This week has been all about 3D modeling. We looked at a lot of examples from scholars recreating ancient or medieval architecture and objects. There are so many benefits to 3D modeling in those realms, but I want to focus in my post on how I have used the tools and how I can envision using them in my own work as I continue to get better at them.
I want to begin this post with the only experience I’ve had prior to this class with 3D-modeling, which is working with Google SketchUp. I’ve worked with it during a variety of internships at multiple museums as part of exhibition planning. In those internship contexts I didn’t appreciate how much goes into using the program. It is easy to “hang” works in the galleries on SketchUp and to populate the architecture with works of art (you can adjust proportions and manipulate placement very easily). Because the museums already had exact models of their gallery spaces, what I didn’t realize was how much background works goes into building the physical space that I was then putting art into. That part is the real work. Since I don’t have access to most of the SketchUp files I created in those contexts, I’ll show another example that I’ve made using SketchUp for a class.
For a project in a seminar in undergrad, I was tasked to reimagine a way in which to engage with Confederate monuments. I looked at New Orleans as a case study because of how many news stories were coming out of the city regarding the topic at the time. I looked at previous examples of museum exhibitions that looked at colonial and military histories that I felt were relevant in looking at strategies to incorporate in this example.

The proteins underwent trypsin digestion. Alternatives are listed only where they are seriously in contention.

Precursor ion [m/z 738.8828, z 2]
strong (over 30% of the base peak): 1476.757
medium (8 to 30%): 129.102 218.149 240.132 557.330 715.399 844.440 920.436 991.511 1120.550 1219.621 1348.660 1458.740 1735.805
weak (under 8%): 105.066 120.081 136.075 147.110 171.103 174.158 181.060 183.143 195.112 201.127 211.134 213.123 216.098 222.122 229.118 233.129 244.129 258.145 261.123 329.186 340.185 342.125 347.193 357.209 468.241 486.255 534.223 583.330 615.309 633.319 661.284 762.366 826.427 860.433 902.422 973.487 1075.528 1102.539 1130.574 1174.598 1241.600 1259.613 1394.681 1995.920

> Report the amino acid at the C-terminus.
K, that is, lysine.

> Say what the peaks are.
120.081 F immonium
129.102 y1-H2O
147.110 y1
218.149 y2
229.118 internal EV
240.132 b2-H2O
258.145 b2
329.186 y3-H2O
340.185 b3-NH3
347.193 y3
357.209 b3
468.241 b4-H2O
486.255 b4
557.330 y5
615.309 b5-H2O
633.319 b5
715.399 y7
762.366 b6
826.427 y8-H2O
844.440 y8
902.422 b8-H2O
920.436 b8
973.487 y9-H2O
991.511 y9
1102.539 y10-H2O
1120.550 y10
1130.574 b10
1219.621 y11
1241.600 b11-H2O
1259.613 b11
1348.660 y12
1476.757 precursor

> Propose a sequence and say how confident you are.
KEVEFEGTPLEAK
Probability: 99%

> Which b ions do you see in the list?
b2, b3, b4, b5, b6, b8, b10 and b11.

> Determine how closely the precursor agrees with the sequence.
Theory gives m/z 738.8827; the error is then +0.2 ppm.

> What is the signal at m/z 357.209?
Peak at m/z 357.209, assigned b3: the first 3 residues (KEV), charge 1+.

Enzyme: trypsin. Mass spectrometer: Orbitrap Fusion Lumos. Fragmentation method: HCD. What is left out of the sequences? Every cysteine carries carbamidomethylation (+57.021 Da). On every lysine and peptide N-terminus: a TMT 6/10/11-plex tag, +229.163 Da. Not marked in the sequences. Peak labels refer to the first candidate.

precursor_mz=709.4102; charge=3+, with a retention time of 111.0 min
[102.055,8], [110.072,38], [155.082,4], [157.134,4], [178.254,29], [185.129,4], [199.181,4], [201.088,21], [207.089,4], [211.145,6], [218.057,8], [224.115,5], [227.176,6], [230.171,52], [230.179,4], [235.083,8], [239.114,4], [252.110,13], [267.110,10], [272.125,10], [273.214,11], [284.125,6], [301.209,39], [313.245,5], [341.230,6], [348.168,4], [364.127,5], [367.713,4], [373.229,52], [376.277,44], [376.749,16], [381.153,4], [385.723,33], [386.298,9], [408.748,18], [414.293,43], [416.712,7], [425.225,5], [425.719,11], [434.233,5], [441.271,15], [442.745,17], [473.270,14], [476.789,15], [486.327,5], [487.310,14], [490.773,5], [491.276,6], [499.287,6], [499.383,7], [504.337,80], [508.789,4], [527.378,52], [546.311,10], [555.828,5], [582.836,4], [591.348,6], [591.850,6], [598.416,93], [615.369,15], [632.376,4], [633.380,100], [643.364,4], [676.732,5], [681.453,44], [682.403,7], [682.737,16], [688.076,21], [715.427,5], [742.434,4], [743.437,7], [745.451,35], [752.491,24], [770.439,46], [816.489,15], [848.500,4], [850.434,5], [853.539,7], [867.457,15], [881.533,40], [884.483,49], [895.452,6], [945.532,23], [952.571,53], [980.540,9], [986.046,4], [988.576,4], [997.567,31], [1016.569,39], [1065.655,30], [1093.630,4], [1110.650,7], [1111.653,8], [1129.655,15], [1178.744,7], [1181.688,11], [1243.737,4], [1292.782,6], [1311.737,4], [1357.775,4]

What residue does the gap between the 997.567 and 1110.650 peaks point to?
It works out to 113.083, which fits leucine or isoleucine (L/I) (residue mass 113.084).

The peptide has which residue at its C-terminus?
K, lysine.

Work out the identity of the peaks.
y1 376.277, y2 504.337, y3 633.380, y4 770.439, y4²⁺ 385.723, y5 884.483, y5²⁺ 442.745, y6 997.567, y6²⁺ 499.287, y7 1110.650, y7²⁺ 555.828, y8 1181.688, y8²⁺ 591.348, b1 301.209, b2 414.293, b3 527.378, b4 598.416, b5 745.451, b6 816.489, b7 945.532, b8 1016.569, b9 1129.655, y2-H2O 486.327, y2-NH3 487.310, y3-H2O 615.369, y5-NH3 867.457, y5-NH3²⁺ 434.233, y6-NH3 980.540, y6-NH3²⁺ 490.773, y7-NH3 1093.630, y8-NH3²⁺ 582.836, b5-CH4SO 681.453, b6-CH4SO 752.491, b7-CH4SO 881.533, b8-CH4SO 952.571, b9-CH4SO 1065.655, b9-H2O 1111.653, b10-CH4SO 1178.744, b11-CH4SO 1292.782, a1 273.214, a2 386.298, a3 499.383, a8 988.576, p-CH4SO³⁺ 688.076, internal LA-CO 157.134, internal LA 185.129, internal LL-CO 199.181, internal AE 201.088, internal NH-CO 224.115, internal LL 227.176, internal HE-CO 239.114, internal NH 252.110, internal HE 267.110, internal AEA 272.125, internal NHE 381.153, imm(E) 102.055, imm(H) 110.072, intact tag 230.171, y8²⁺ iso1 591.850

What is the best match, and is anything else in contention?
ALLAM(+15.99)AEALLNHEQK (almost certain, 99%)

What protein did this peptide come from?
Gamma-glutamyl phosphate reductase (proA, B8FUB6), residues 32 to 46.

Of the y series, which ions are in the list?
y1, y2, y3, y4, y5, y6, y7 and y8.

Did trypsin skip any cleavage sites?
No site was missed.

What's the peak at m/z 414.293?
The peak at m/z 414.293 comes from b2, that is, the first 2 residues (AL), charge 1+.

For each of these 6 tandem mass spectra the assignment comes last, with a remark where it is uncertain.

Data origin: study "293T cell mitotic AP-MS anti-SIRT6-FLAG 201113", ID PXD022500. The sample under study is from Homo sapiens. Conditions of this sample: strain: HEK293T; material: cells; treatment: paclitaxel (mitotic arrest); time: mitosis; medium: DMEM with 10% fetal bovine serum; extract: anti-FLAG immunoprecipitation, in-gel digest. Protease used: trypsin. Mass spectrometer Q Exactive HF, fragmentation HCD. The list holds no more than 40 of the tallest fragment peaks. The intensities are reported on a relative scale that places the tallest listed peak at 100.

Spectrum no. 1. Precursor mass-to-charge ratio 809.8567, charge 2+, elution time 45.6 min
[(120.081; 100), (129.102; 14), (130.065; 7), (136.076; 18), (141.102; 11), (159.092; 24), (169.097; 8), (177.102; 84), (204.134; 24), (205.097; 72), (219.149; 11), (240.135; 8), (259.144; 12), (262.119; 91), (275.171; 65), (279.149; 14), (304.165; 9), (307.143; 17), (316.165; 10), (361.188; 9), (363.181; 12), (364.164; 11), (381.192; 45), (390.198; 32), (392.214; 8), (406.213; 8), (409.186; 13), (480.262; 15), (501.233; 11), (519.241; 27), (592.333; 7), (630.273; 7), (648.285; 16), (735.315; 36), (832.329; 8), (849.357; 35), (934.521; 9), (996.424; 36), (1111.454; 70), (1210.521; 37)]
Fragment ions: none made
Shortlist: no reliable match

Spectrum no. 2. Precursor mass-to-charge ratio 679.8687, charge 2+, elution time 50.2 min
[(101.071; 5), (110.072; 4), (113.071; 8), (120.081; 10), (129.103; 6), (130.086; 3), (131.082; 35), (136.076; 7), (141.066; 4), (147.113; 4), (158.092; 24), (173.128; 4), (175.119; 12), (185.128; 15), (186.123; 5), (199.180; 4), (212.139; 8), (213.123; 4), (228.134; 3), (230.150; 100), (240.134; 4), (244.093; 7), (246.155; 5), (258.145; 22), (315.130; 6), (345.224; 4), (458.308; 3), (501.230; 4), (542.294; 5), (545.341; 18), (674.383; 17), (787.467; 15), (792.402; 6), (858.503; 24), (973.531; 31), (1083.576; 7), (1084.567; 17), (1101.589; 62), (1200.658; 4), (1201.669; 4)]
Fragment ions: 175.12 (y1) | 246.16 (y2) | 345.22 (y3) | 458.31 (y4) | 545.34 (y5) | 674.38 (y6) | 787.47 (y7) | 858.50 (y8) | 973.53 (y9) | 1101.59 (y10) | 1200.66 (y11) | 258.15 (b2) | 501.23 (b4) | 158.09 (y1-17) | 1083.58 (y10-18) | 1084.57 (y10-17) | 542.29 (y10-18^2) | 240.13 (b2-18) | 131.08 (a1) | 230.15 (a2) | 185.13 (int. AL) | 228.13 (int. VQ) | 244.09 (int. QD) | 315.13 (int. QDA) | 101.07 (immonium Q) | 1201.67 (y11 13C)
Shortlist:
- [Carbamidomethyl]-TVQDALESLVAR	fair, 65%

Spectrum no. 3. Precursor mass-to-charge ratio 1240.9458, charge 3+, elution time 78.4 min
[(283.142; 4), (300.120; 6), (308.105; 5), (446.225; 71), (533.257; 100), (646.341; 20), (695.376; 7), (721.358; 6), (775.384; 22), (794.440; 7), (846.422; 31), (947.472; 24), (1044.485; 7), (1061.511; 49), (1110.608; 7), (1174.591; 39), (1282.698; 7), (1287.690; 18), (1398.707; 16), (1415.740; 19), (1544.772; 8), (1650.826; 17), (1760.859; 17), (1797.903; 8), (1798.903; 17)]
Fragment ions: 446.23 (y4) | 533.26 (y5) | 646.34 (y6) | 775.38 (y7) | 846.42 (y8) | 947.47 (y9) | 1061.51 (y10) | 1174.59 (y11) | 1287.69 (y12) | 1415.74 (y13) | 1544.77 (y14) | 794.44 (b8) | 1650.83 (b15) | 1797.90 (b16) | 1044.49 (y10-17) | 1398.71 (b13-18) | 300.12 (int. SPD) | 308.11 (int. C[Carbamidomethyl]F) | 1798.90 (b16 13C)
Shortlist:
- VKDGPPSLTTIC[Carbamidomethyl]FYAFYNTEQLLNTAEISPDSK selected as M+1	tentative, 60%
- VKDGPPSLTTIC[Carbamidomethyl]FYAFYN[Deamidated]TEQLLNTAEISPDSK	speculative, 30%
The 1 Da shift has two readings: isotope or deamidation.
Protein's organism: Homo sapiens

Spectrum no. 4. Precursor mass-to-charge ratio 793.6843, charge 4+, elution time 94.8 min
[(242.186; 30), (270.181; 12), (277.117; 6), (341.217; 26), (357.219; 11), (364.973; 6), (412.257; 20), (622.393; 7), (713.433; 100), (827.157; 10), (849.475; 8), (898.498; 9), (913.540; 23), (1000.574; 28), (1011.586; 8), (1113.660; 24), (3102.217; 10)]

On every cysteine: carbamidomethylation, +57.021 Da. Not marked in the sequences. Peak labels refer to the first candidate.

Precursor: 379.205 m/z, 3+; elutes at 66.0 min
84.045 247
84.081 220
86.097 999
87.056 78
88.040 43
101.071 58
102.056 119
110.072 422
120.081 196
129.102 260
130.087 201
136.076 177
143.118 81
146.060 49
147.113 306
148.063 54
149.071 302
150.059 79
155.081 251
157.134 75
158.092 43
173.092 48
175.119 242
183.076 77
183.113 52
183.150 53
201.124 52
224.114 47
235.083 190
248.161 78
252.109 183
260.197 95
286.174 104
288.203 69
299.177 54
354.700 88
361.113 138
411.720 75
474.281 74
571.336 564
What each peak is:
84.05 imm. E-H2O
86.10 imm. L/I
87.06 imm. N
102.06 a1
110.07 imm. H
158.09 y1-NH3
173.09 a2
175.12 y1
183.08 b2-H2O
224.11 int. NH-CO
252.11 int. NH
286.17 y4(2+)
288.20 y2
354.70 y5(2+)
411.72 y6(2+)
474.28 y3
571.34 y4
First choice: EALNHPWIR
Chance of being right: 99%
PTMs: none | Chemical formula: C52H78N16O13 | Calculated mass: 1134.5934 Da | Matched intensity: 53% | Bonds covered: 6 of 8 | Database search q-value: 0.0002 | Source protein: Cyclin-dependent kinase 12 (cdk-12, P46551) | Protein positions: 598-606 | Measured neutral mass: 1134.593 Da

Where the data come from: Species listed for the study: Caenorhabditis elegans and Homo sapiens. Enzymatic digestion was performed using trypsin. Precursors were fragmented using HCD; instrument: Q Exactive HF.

After trying in vain to build a museum space myself, I ended up borrowing the architectural rendering from one of the museums I had worked at. In the gallery space shown you can see the empty pedestals of the Beauregard Equestrian Statue and the statue to Confederate President Jefferson Davis are on view. Behind both are photographs of either the vandalized original statues, or edited photographs of what the monument could be. For example, behind the Jefferson Davis pedestal is an artist reimagining of the statue as a monument to Angela Davis. The literal absence of the physical statues emphasizes the possibility of reimagining them, as well as decentralizes the figures from the narratives and instead underscores the response from the community.
Back to the point of this example though, you can see that my use of SketchUp is pretty limited. It is easy to incorporate flat images (see the images on the walls), but I had difficultly demonstrating that objects were three-dimensional. I wanted to show that I was including the actual pedestals (not the sculptures, just the pedestals with graffiti), but since I couldn’t include an actual 3D model I simply added a box with the same image on all four sides. I consider this a low-tech solution. Remember, that when you’re in the actual program, you can drag yourself through the space so when you’re “walking” around the center pedestal for example, you do get some sense of what you’re seeing even with just the pictures.